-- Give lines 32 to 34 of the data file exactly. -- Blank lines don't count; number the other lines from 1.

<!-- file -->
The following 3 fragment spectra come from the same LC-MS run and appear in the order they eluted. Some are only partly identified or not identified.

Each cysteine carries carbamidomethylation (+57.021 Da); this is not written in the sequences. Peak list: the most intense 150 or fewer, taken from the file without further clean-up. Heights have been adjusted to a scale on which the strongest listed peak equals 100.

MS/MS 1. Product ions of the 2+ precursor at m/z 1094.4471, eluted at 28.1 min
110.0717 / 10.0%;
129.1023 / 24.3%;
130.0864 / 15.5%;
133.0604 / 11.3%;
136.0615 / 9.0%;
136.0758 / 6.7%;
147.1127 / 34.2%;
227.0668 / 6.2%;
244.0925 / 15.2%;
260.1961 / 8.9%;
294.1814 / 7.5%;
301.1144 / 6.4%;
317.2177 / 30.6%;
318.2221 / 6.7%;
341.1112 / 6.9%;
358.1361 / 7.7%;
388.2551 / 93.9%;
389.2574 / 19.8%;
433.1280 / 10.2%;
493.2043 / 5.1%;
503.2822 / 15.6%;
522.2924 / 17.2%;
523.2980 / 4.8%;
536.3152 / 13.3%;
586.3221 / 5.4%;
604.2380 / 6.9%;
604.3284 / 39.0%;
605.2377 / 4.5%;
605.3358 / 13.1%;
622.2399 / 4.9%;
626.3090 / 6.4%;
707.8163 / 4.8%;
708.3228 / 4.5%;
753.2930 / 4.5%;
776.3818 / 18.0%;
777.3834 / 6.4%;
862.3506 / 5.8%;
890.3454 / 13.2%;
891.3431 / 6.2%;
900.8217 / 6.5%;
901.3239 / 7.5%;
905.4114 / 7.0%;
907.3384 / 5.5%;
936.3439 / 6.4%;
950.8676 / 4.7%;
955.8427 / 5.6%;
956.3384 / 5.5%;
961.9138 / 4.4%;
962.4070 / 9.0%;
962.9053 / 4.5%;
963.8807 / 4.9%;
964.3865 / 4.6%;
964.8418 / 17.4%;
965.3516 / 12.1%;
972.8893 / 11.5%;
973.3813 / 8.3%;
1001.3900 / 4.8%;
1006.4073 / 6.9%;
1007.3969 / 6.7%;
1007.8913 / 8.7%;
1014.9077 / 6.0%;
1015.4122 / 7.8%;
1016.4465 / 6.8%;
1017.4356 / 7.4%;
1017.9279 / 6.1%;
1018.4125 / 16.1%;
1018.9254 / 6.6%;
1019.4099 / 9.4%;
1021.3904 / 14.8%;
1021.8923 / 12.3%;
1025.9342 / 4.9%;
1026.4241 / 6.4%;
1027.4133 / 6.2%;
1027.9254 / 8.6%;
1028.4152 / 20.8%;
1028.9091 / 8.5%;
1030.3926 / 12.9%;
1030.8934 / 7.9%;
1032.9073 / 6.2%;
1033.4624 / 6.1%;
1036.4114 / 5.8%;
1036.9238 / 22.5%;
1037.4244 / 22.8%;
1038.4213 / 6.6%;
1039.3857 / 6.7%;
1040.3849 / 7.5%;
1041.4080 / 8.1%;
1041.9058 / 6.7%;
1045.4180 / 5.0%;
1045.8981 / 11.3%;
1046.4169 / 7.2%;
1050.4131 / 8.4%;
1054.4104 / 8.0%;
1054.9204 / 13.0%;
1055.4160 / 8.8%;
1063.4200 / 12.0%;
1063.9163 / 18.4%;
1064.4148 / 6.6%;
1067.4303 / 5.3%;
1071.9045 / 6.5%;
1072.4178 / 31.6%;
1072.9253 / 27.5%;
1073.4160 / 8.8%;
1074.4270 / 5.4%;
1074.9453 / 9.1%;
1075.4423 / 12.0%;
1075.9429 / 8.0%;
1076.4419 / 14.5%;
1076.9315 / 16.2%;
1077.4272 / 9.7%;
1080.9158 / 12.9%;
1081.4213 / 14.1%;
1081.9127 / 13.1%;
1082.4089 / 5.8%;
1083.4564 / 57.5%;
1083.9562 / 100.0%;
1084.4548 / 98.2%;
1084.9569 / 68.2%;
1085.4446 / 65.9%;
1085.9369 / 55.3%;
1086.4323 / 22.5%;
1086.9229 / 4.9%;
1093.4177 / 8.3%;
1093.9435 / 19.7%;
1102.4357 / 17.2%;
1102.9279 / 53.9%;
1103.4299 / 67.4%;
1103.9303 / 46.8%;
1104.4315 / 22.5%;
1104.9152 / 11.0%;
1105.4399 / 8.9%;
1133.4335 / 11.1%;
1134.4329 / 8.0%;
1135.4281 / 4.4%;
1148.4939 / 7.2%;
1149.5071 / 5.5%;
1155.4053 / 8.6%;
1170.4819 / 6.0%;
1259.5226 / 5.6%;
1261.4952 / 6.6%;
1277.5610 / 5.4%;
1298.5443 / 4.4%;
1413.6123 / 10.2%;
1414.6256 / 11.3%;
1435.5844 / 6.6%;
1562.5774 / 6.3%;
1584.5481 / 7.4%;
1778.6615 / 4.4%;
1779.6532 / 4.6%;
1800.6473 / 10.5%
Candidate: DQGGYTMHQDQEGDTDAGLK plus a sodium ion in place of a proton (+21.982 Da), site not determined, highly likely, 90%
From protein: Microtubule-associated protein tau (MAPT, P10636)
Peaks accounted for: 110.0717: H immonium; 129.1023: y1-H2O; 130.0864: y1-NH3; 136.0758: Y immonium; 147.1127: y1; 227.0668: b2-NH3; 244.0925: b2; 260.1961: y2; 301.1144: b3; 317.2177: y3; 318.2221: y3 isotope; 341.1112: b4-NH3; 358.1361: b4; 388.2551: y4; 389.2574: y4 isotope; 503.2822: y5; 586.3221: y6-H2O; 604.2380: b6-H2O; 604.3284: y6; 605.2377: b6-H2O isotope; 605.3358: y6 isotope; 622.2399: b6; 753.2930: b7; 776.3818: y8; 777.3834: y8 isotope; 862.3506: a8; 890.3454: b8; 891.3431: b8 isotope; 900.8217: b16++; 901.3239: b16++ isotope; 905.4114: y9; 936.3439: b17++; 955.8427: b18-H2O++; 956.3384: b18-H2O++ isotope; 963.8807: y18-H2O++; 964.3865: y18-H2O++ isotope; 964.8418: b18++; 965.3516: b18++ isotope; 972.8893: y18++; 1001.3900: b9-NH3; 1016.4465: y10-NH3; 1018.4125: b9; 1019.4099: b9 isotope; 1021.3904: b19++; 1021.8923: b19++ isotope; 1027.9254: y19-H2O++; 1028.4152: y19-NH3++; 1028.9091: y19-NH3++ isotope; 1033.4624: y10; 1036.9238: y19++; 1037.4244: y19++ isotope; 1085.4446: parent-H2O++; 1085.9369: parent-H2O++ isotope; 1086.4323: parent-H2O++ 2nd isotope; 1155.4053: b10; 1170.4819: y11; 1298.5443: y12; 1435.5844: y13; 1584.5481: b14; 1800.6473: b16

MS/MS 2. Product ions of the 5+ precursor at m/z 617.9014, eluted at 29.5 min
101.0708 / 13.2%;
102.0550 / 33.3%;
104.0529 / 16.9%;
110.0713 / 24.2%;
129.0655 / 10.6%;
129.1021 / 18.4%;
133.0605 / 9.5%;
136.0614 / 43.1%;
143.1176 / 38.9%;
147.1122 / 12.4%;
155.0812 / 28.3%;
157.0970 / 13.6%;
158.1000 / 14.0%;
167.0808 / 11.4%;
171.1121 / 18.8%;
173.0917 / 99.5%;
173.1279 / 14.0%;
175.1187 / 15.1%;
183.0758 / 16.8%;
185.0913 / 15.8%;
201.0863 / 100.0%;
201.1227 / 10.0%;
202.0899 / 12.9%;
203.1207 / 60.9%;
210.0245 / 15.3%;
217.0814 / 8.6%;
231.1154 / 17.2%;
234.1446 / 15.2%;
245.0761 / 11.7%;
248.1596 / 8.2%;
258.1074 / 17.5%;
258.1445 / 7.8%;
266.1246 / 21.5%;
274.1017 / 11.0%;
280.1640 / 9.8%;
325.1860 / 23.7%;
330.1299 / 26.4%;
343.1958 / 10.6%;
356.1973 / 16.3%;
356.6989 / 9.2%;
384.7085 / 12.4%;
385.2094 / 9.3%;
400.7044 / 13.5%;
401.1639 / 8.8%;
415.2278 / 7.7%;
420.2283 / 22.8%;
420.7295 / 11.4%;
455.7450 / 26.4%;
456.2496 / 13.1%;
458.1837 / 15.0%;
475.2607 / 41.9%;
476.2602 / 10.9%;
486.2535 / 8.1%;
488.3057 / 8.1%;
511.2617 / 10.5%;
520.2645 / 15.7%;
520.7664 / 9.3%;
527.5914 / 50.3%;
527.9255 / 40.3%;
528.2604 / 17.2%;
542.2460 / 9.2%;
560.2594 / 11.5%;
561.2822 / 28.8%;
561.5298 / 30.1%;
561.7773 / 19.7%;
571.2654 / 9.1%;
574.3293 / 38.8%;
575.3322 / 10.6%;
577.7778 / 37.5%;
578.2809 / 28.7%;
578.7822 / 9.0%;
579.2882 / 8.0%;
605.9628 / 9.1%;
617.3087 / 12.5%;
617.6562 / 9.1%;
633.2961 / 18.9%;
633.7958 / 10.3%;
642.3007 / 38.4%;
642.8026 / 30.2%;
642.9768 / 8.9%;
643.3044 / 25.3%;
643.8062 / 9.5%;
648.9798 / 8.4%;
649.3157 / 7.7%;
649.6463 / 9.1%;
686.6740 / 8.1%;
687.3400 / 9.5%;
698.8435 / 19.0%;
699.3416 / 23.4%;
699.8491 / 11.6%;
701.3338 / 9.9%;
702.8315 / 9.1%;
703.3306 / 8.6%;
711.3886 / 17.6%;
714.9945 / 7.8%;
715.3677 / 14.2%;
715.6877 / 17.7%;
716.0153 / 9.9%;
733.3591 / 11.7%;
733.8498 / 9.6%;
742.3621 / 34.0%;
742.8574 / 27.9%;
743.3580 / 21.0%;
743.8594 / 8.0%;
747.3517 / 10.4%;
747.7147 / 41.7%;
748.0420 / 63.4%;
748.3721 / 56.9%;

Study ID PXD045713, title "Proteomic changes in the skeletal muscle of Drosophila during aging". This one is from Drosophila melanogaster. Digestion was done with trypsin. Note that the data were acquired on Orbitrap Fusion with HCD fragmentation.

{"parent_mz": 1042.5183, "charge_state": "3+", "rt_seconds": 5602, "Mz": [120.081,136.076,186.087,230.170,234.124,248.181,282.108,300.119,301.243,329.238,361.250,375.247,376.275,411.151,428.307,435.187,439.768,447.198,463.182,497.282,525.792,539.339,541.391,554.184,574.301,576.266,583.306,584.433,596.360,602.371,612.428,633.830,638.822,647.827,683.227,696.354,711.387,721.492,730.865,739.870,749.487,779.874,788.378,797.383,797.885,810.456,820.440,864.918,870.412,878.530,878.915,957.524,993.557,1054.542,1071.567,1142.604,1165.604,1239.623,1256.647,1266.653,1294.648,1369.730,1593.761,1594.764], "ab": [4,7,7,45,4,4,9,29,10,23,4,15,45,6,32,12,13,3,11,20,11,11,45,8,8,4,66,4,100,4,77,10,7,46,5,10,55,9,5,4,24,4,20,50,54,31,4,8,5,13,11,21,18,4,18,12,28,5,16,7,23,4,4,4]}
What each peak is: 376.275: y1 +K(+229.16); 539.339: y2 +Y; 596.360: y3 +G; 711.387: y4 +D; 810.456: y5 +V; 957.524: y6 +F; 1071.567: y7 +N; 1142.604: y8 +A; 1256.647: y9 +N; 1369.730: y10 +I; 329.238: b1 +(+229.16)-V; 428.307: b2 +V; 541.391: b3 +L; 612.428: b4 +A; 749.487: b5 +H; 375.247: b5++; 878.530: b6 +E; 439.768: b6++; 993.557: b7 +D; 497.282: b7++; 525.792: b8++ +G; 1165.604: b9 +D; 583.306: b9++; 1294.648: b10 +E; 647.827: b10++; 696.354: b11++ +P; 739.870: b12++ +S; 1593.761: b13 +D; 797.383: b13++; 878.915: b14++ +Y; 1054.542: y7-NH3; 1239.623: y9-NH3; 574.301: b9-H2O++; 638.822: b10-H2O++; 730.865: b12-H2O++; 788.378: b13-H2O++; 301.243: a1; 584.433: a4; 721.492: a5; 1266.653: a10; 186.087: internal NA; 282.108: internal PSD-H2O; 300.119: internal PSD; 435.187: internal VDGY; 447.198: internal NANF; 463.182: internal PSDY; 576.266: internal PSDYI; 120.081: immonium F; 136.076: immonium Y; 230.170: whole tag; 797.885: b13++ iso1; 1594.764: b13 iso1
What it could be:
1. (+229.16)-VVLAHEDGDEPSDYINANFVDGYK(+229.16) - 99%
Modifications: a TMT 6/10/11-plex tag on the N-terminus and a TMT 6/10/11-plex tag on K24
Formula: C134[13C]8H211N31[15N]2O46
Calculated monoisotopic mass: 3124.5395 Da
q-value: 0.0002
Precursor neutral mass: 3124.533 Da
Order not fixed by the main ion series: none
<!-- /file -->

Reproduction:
605.3358 / 13.1%;
622.2399 / 4.9%;
626.3090 / 6.4%;